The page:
Apple Keeps Us Moving Forward

It’s my party and I’ll cry if I want to. You would cry, too.

After spending a year plus editing Larry Lewis’s book iOS Success: Making the iPad Accessible,multi color apple store it had a pregnant shelf life of exactly nine months. That’s because Apple pushed out a new baby shortly thereafter. And did I mention NBP edited, transcribed, proofed, pressed, and designed Larry’s book in seven different formats?

And now it’s happening again. After spending ten months with the remarkable Janet Ingber on her new book, Learn to Use the Mac with VoiceOver: A Step-by-Step Guide for Blind Users, an email arrived in my inbox: Will Janet be updating her Mac book this fall when Yosemite is released?

I didn’t reply. Instead, I went out and bought myself an oversized, anti-viral, ultra soft, aloe-soaked box of Kleenex and had myself a cry party. And then… sniff…

I got a tweet from that rascal Jonathan Mosen that he was already working on version 8 of his book, iOS 7 Without the Eye, which we transcribed last year. I stopped mid-sniffle and dashed off an email: Johnny, same deal as last time? You bet, came the reply. And then the incomparable Anna Dresner phoned: Will we want her to update Getting Started with the iPhone? Yes, please.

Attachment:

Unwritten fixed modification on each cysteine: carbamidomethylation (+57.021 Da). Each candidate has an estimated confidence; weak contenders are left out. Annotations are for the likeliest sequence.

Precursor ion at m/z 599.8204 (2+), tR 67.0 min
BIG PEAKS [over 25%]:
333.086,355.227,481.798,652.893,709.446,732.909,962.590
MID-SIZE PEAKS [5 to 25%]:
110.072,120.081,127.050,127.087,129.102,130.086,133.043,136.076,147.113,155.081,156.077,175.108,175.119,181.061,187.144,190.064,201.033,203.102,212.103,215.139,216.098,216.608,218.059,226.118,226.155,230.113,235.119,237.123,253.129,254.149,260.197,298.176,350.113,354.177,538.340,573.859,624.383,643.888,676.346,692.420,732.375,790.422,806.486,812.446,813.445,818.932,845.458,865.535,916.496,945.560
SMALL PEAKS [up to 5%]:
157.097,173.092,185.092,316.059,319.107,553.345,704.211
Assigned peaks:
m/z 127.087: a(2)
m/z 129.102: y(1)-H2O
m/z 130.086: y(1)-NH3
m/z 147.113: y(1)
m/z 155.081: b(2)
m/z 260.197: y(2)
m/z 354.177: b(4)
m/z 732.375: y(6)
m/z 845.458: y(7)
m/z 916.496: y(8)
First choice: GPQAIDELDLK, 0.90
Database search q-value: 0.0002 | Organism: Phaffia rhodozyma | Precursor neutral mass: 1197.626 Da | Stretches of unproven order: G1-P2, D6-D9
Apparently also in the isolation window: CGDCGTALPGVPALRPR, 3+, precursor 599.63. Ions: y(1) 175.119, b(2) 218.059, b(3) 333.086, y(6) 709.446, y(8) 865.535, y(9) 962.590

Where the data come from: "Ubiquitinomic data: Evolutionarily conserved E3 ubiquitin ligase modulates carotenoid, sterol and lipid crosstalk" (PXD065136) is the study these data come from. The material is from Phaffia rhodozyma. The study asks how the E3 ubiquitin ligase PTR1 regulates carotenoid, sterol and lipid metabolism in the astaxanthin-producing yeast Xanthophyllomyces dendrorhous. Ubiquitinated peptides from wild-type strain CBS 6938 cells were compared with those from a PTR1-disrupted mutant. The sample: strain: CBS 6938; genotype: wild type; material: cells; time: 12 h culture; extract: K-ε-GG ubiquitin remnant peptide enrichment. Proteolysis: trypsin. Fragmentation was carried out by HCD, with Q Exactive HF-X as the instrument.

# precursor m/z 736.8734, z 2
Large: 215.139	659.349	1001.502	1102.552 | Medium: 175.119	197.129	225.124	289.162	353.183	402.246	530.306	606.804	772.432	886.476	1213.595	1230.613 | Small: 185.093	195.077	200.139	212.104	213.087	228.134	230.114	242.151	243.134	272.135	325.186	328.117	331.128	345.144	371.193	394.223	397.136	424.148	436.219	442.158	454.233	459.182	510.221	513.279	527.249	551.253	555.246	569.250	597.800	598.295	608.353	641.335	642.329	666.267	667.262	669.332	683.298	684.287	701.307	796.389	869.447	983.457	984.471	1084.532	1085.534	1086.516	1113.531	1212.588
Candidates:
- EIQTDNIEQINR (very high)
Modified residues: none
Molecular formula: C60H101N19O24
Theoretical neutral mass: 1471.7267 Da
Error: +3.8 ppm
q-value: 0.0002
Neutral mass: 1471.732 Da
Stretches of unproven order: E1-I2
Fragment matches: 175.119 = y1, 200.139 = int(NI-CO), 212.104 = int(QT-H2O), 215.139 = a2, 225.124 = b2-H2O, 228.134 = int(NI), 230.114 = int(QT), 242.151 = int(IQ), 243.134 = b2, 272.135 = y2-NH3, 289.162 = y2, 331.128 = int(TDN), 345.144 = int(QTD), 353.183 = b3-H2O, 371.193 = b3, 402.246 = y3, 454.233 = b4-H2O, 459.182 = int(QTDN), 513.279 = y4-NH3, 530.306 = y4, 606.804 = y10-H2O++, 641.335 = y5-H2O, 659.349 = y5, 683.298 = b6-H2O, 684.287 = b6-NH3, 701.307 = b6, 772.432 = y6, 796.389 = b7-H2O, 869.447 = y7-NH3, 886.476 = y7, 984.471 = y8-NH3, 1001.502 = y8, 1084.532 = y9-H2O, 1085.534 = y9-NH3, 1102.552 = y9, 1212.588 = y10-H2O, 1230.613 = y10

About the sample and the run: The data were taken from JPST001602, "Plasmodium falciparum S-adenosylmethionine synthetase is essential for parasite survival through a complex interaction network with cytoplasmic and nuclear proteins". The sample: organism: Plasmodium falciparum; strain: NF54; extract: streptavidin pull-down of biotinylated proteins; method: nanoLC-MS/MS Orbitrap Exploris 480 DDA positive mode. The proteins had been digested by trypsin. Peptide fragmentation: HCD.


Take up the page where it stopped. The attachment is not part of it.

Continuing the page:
Not a word of complaint from Larry or Janet or Jonathan or Anna.apple new products Our indomitable authors (and consumers) are already moving on. It’s the way things are. Our authors, who are also consumers, have been “in the game” since 1984, when NBP published “A Beginner’s Guide to Personal Computers for the Blind and Visually Impaired.” I haven’t calculated how many technology books have shipped out since then, but I do know we’ve sold 11,844 iOS books alone.

James Baldwin said, “People can cry much easier than they can change.” It appears some do; others move on.

Blind iPhone Empowerment

I bought my first iPhone 4S only after downloading the first of NBP’s great books on the subject in 2011. Just three weeks ago, I was visiting my youngest son, Getting Started with the iPhone and iOS for Blind Users book coverDavid, in New York City and we decided to trek to the big Apple store in Grand Central Station so I could finally consider an upgrade to the iPhone 5S. I really wasn’t sure I wanted to upgrade just yet, but having a really experienced user with me to perhaps interpret anything that the salesperson was doing would be a help.

Upon entering the store, David says “There’s a blind guy with a guide dog working the sales counter.” NYC Apple storeSo naturally, we walked up to him and I began talking to him about the pros and cons of upgrading my phone. After a minute, he stops me and asks “What’s your first name?” When I tell him, he grabs my hand, “It’s Kyle Street from last summer’s ACB convention.”

My partner Kae and I had gone out with them for a great dinner last summer in Columbus; I had never met Kyle or his wife Chevonne before. He had been working at the Apple store in Raleigh – Durham at the time and transferred up to the New York City store the first of the year.